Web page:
Today on LetThemTalkTV you are going to learn everything you need to know
about the Cockney accent spoken in London. Now, as you know, I am a Londoner
but when I teach these lessons I teach standard British English which
is what I'm talking now by the way (more or less) anyway in London we have our
own accent and it's called Cockney now Cockney is a working-class accent that
originated around the city and the East End of London but now you'll find it all
over London and beyond. In the past Londoners tried to hide their cockney
accent. When they tried to rise the social ranks in polite society they were
mocked and shunned and having an accent, a cockney accent, could hold them back.
But not anymore now it's cool to have a cockney accent. It's worn as a badge of
pride and you'll find it's everywhere in the media on the BBC in Hollywood.
Lots of famous people are (or were) Cockneys for example Adele,
Jason Statham, Amy Winehouse, Russell Brand, Michael Caine and many more
now I'm an English teacher, so of course, when I teach English I use standard
British English. I'll try that again standard British English. It's
often called RP "received pronunciation." Now this is the English
you'll find in English textbooks and dictionaries but today with a little
help from my cousin Bob - say hello Bob "Hello" we're going to learn some
Cockney so if you're planning to visit London, speak to a Londoner, listen to a
Londoner or just have an interest in the accent of this great city then stay tuned.
Hello and welcome to LetThemTalk and today we're going to look at the cockney
accent now I've tried to simplify this lesson and keep it relatively brief with as
little linguistic jargon as possible. We're going to look at the accent at
three levels and for that I have (at great expense) invested in a Cockneyometer
here it is! Every house should have one. You see Cockney is not just one thing
it's more of a spectrum of an accent so level one is just the pronunciation of
words and how they differ from RP. So here are some of things to look out for
Replacing the T sound with a glottal stop. The glottal stop is a sound made
from the throat rather than a T that comes from the front of the mouth. so for
example WATER becomes WA'ER. BUTTER becomes BU'ER. In cockney we drop the H
sound entirely so HEA becomes 'ED. HAT becomes 'A' "ME 'a' is on me 'ead" the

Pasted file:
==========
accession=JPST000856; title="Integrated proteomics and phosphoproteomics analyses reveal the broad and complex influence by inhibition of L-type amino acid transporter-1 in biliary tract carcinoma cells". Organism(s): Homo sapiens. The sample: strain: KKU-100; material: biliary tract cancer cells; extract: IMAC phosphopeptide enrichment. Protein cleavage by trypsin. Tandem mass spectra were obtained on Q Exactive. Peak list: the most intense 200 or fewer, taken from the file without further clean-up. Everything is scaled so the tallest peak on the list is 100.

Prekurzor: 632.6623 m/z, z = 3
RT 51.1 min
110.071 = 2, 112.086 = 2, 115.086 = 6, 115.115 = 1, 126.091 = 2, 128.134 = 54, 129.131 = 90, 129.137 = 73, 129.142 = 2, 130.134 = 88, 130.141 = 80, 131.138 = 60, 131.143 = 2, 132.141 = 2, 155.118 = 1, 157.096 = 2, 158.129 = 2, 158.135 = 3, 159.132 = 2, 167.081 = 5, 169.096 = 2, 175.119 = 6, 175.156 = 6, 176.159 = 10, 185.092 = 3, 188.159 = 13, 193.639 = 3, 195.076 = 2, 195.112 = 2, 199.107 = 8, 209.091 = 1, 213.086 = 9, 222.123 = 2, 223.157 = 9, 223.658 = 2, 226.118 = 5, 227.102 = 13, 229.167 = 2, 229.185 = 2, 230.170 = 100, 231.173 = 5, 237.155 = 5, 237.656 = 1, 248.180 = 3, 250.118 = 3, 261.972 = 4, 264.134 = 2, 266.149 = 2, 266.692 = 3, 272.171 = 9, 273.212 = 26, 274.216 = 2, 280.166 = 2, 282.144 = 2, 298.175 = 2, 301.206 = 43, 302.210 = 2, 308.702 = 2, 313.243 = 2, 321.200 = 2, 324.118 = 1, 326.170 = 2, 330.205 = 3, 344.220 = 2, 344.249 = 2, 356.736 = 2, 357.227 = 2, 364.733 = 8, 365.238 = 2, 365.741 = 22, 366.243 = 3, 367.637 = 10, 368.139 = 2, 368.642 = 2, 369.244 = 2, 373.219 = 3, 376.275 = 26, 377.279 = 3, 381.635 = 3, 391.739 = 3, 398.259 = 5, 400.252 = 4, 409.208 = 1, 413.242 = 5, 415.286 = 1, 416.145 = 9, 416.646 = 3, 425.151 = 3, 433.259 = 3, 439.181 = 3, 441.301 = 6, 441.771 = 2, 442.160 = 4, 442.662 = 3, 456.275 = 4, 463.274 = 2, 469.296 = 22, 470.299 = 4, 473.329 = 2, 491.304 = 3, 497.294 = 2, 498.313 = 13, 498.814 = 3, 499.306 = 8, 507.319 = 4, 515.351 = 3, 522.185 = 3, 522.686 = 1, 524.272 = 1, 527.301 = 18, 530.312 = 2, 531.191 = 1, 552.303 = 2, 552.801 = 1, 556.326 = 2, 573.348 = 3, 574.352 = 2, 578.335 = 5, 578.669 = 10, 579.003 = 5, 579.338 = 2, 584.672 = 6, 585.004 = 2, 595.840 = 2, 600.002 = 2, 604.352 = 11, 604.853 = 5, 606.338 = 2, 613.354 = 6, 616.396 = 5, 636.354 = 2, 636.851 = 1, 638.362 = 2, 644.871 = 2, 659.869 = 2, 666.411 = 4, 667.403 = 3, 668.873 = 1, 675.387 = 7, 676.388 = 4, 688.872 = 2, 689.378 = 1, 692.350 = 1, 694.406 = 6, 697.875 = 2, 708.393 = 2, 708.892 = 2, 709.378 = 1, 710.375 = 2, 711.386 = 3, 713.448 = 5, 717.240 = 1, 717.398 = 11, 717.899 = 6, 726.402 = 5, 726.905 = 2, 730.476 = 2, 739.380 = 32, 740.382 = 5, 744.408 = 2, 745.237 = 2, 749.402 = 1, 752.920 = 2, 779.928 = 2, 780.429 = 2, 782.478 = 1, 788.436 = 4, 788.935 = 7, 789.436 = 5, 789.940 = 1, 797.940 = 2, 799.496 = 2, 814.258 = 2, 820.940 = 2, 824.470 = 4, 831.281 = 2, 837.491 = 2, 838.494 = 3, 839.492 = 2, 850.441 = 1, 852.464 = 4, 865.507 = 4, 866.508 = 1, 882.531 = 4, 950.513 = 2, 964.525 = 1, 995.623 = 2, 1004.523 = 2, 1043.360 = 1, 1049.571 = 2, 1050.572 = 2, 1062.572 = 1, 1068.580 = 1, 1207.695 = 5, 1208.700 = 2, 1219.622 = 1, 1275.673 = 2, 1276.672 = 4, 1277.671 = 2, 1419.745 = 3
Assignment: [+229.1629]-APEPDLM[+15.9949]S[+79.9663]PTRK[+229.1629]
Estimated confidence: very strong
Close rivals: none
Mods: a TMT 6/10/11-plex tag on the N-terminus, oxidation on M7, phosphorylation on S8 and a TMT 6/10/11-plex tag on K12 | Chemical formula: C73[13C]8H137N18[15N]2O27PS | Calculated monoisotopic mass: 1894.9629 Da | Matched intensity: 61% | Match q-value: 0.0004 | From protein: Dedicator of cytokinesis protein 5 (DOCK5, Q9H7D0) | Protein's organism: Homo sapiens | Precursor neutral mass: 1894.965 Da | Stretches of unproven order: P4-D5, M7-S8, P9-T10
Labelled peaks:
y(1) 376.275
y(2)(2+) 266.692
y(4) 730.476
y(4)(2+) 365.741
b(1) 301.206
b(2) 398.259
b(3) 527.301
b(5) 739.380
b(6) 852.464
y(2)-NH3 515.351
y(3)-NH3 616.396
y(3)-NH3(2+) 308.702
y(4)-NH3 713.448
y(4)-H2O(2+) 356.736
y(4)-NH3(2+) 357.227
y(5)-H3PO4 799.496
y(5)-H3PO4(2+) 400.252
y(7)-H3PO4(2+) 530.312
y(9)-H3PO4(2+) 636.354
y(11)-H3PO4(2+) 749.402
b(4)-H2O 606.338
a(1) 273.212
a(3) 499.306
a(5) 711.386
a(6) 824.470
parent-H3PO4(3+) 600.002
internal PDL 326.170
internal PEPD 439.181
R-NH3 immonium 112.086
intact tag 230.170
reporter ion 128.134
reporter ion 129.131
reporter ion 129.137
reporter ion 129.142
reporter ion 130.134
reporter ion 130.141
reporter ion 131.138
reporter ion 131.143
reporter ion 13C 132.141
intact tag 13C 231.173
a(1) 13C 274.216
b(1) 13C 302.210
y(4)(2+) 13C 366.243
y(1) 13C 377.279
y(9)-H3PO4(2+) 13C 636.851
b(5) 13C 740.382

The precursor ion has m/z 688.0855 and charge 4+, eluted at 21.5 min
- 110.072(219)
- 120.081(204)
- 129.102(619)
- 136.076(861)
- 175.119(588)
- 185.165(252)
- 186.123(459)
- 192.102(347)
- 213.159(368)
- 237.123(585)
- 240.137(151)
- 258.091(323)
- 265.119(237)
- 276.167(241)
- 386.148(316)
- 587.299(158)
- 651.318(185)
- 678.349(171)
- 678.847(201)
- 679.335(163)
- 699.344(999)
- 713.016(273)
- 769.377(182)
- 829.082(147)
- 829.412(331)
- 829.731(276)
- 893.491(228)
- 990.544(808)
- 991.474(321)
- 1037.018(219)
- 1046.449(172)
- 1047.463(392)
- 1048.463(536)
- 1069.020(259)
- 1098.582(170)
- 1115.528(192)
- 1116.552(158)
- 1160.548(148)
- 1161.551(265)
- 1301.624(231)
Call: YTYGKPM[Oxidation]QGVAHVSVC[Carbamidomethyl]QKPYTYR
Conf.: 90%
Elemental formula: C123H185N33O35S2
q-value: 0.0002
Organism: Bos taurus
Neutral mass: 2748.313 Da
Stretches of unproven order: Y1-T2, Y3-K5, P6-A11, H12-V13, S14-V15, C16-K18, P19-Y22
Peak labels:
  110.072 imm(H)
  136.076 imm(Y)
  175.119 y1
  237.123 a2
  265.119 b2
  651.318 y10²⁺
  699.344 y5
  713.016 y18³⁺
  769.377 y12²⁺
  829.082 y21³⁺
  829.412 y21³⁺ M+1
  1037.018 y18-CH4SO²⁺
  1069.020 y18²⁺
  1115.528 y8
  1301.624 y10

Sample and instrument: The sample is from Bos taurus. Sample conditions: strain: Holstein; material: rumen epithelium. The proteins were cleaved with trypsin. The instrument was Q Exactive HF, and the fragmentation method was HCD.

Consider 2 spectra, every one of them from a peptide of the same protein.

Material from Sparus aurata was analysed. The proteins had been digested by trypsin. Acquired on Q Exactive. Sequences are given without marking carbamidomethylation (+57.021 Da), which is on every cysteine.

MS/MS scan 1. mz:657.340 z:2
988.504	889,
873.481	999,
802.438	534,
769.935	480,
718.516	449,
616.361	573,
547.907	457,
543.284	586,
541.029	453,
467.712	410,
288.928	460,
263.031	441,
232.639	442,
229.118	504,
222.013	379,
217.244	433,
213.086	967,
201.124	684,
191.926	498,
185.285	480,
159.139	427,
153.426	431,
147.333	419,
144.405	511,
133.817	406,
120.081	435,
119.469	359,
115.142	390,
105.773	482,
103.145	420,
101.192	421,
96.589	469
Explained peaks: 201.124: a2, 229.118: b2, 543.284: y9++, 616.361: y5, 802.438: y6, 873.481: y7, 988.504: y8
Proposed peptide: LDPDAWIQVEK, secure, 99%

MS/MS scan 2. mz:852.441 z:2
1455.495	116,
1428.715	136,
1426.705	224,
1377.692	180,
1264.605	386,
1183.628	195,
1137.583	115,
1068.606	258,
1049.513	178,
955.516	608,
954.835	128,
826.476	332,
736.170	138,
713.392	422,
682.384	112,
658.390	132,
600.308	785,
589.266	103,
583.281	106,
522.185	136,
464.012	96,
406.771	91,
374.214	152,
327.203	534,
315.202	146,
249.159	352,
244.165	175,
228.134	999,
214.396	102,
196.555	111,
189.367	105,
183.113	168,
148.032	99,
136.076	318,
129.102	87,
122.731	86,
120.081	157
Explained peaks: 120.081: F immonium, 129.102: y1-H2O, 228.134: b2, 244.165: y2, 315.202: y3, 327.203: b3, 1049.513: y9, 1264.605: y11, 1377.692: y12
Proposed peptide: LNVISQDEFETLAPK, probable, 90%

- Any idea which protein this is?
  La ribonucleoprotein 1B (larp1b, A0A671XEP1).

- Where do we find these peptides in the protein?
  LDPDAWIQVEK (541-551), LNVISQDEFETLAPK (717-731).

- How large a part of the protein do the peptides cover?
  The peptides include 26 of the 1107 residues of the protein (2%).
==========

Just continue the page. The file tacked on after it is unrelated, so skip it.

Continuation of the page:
unvoiced TH sound, that's when you put your tongue between your teeth and blow,
in such words as THANKS, THINK, THURSDAY that's replaced by an F. FANKS, FINK,
FURSDAY. If it's a voiced TH and it comes in the middle of a word such as
BROTHER, WEATHER it's pronounced like V sound
BROVVER, WEVVER the final L becomes a W "Me brovver's new girwfriend." So here I
am with my cousin Bob and he's gonna speak in Cockney while I speak in
standard English RP, if you like. Now we're going to move the cockneyometer
to level one.
At level one we're just looking at pronunciation changes taking into
account the sounds changes I already mentioned so you should understand most
of what Bob says. are you ready? yes? let's go
cousin Bob are you ready?
Hello how are you? I'm a it's a beautiful day isn't it
It's a beautiful day isn't it?
Beau'iful day, inni'
Harry Potter brought his new girlfriend to our
house to meet my mother
Harry Potter broug'- 'is new girwfriend to our ause to mee' me muvver
I'm going to have a shower in Liverpool Street Station
I'm gonna 'av a shower in Liv'poow Stree' Station
I can't go south of the river my friend
because I haven't been vaccinated.
I can't go sarf of the river mate cuz I ain't vaccina'ed.
Thanks for the butter but now I feel ill I hope I'll be better
Fanks for the bu'er but naw I feew iw
I 'ope I'll be be'er by Fursday
the weather in Hackney is lovely in autumn.
the weather in 'acney is lovely in au'umn
Did you get that? Interesting just a few sound changes from standard British